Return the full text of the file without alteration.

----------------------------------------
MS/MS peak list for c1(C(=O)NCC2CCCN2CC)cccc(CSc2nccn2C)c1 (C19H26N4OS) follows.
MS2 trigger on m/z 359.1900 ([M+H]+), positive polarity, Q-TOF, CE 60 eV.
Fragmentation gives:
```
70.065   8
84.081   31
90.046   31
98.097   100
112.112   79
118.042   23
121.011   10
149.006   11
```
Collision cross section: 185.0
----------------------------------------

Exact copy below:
MS/MS peak list for c1(C(=O)NCC2CCCN2CC)cccc(CSc2nccn2C)c1 (C19H26N4OS) follows.
MS2 trigger on m/z 359.1900 ([M+H]+), positive polarity, Q-TOF, CE 60 eV.
Fragmentation gives:
```
70.065   8
84.081   31
90.046   31
98.097   100
112.112   79
118.042   23
121.011   10
149.006   11
```
Collision cross section: 185.0